Sighing, Rob stepped forward and set a hand on Bart’s shoulder. He offered a reassuring squeeze before turning and heading for the doorway.
   “You need anything while I’m gone?” Rob asked.
   “No,” Bart said. “Thanks anyway.”
   “Think about what I said, Bart. Let me help you. There’s no point in me being here if you don’t.”
   With one last look at Bart, Rob turned and left the room.
   A moment later, a pair of keys jingled and the front door shut.
   Content to be alone for the next ten, possibly fifteen minutes, Bart spread out along the bed and closed his eyes.
   No matter how hard he tried, he couldn’t help but hear the beat of his heart.

   Lying between states of consciousness, unsure whether or not the events taking place around him were actually real, Bart watched nature bloom within the very room he now rested in. Above him, butterflies twisted and danced as they would in the mid-afternoon sun; at his side, a flower bloomed, revealing its virgin surface to a stray hummingbird that flew through the gap in his open window; around his neck, a snake the color of coral in the Pacific ocean coiled around his neck, then flicked the stubble on his chin with a long, forked tongue. The white-tiled ceiling cracked as vines broke through its surface. Windowpanes rusted, exploding outward as seeds expanded, then grew into trees. Carpet surrendered to mold and light fixtures became the homes of spiders, who laughed with bitter humor as they spun their prey in webs.
   Within this bizarre, surrealistic evolution only possible in his mind, Bart could do little other than watch as his world caved in around him. The organic destroyed the manmade, the wild consumed the tamed and the light turned to darkness, offering solace only in the surface of a pair of eyes resting near where the clothes closet would have once been. Occasionally, this light would go dead, then reopen as though blinking into existence. Black holes within their confines designated them as pupils, but from what, Bart couldn’t possibly imagine.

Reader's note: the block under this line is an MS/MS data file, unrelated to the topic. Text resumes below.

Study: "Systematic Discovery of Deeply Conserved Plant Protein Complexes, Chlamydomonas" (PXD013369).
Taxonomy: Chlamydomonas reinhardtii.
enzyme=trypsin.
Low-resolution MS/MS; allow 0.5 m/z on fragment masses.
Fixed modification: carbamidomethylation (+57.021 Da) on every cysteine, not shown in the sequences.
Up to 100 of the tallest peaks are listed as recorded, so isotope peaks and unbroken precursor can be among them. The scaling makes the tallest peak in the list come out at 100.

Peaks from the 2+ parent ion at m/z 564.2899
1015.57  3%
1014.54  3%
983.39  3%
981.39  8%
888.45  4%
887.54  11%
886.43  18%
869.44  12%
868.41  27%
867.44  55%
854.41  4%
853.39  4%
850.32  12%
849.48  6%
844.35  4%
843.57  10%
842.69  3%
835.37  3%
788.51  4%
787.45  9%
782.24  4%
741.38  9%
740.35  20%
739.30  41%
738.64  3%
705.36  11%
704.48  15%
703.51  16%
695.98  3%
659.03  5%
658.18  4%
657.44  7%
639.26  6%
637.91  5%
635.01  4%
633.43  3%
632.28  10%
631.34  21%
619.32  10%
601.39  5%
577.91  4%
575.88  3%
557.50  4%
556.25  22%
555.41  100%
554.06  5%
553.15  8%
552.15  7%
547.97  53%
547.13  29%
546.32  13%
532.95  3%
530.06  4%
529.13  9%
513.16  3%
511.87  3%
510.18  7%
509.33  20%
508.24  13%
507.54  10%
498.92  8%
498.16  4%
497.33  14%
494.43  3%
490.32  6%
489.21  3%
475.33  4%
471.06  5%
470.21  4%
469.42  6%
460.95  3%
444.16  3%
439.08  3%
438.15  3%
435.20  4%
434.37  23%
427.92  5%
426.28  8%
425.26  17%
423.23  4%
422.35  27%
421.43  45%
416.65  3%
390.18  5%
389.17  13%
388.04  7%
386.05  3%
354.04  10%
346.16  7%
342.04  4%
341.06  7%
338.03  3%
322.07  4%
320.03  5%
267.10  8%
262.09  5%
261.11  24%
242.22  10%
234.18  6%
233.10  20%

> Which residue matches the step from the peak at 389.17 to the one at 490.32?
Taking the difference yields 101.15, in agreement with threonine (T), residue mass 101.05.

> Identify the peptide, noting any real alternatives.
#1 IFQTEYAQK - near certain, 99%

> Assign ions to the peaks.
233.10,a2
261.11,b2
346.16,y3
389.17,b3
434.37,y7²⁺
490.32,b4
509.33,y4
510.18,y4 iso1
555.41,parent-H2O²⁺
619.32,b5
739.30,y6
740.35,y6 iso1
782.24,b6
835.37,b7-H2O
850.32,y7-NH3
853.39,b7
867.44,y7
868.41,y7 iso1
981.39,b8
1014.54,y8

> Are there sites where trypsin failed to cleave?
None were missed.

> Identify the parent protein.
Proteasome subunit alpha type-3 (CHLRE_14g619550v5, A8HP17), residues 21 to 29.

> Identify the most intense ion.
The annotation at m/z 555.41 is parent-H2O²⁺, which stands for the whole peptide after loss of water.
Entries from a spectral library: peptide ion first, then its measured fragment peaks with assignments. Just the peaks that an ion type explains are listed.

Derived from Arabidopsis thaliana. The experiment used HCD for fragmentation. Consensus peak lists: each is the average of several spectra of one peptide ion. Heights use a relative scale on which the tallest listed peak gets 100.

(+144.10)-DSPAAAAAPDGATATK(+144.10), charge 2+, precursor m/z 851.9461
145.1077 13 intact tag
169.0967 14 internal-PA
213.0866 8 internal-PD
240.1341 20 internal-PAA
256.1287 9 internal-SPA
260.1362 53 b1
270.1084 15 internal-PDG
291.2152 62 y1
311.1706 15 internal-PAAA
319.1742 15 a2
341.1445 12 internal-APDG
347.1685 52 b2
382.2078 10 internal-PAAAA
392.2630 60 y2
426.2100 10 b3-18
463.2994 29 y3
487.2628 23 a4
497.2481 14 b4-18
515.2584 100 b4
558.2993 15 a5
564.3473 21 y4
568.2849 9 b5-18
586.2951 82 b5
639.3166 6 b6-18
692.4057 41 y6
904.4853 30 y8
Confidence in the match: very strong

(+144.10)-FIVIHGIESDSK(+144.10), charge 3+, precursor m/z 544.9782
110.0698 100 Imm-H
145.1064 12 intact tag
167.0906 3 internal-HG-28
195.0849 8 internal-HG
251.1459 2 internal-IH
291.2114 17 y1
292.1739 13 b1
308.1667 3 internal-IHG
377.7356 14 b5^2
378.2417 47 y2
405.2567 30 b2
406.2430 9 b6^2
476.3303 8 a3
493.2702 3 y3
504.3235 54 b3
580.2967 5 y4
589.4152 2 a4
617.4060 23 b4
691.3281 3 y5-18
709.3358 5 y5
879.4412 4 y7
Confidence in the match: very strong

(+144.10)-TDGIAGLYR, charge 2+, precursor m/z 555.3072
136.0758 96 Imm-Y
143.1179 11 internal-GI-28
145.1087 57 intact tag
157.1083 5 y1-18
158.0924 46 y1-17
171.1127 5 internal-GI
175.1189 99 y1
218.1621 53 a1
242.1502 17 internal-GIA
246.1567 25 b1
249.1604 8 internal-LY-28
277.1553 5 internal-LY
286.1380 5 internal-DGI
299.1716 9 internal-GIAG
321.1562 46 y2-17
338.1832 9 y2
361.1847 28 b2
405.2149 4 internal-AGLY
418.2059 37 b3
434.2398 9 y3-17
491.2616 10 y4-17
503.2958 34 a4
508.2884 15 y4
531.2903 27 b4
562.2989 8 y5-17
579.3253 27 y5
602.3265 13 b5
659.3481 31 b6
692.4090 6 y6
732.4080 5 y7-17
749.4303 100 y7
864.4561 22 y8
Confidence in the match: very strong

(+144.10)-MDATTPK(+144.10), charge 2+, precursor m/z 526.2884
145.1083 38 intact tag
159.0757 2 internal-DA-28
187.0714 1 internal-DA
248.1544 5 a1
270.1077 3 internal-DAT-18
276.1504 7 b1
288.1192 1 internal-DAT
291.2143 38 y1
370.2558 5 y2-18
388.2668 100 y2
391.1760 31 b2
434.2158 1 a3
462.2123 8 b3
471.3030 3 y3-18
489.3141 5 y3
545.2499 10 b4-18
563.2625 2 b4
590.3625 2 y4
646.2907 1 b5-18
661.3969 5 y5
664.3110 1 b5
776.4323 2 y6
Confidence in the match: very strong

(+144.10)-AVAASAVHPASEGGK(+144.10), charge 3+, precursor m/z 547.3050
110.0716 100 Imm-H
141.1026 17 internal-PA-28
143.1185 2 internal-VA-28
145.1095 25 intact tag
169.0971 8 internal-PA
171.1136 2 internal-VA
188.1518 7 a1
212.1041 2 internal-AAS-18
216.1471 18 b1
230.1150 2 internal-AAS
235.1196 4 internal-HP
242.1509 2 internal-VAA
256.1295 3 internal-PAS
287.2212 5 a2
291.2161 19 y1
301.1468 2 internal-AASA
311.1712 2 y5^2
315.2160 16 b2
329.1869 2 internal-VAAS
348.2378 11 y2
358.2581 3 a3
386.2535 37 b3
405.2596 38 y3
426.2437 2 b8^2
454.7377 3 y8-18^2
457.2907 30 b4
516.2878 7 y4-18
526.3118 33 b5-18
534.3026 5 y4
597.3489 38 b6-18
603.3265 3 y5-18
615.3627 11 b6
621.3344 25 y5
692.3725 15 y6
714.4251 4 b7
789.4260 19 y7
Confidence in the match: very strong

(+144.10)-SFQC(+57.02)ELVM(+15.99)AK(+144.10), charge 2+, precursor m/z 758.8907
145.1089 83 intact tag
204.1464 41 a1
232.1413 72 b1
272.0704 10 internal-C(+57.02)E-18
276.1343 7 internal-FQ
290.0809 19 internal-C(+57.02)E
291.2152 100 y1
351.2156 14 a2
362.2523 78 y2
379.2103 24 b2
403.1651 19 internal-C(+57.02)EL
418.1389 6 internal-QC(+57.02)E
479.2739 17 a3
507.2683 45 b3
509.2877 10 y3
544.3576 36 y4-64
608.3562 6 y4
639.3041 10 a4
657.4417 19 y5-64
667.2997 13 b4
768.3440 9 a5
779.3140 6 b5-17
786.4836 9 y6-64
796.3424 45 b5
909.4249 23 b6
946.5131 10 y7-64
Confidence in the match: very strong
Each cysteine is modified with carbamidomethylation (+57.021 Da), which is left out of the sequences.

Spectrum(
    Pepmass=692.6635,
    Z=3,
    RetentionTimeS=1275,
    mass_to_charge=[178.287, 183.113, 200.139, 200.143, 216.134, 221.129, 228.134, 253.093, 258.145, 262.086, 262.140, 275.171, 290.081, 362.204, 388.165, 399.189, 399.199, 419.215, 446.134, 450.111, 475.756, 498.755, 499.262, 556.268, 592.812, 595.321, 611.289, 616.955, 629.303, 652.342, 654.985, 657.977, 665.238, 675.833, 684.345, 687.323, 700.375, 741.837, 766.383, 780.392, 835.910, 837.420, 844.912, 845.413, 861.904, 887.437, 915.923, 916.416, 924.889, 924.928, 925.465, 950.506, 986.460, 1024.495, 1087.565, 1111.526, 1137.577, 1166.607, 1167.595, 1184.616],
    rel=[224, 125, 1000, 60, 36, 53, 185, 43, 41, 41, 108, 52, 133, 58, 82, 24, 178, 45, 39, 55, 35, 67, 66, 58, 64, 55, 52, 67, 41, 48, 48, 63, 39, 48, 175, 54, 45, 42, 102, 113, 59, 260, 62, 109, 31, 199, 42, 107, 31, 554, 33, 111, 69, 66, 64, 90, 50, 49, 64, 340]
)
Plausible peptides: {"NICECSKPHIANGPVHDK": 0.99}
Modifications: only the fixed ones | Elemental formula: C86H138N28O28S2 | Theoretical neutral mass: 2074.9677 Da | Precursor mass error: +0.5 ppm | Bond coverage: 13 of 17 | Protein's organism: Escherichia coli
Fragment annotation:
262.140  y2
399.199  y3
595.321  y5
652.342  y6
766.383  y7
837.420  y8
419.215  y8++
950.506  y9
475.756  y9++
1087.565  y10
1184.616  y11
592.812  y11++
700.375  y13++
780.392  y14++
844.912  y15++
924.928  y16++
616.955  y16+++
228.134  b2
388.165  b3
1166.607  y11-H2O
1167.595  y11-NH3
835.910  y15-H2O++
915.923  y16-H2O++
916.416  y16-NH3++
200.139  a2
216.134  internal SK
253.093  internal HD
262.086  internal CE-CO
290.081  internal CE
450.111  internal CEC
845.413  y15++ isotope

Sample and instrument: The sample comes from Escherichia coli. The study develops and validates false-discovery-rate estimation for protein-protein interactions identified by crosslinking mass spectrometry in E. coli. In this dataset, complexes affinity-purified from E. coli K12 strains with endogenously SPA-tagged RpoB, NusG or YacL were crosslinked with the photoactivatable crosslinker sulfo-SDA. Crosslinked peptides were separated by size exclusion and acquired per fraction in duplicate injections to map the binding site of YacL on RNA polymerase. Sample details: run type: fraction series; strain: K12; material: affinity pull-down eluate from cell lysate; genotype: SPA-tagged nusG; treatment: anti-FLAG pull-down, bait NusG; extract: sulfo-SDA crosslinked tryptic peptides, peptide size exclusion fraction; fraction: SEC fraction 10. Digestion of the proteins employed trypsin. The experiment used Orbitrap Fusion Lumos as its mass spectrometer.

Swallowing a lump in his throat, he took a deep breath and pushed himself up against the bed’s massive headrest. He recoiled almost immediately. Slime slicked its surface, drooling on the tattered remains of the T-shirt that used to cover his back.
   A deep, throaty growl sounded from the far side of the room.
   The eyes rose, shook side-to-side three times, then paced forward.
   Somewhere inside the apartment, a door clicked shut and something jingled.
   Bart opened his eyes.
   Oblivious to everything except the normality of his home, he breathed a sigh of relief and set his arm over his eyes.
   Thank God.
   “Bart,” Rob said, raising his voice over the roar of the air conditioner. “You awake?”
   “I am now!” he called, lifting his arm from his head.
   “Is everything all right?”
   “Yeah. Had a bad dream, that’s all.”
   “About what?”
   You don’t want to know, he thought, rolling over and pushing himself out of bed. Even I wish I didn’t.
   After taking one last, careful glance to make sure nothing was out of the ordinary, Bart ran a hand over his face and made his way out of the room. Upon his arrival, Rob looked up from his place at the kitchen, momentarily halting his work at unpacking the groceries to give him an unsure look.
   “You sure you’re ok, Bart?”
   “I’m sure,” he said, settling down at the kitchen table. “You want some help?”
   “No. Don’t worry about it.”
   “I’m really not.”
   Chuckling, he ran a hand through his greasy hair and cocked his head at his brother. A lone, paper bag with a single sheet of paper stapled to it sat amidst a menagerie of plastic, its presence so bold and obvious that it immediately caught his attention. For a short moment, he wondered what it could possibly be, then sighed when the realization came to mind.
   “What’s wrong?”
   “I just saw the medicine.”
   “Well… yeah. That’s the whole reason I left—to get your medicine.”
   “I forgot.”
   Though I wish I hadn’t.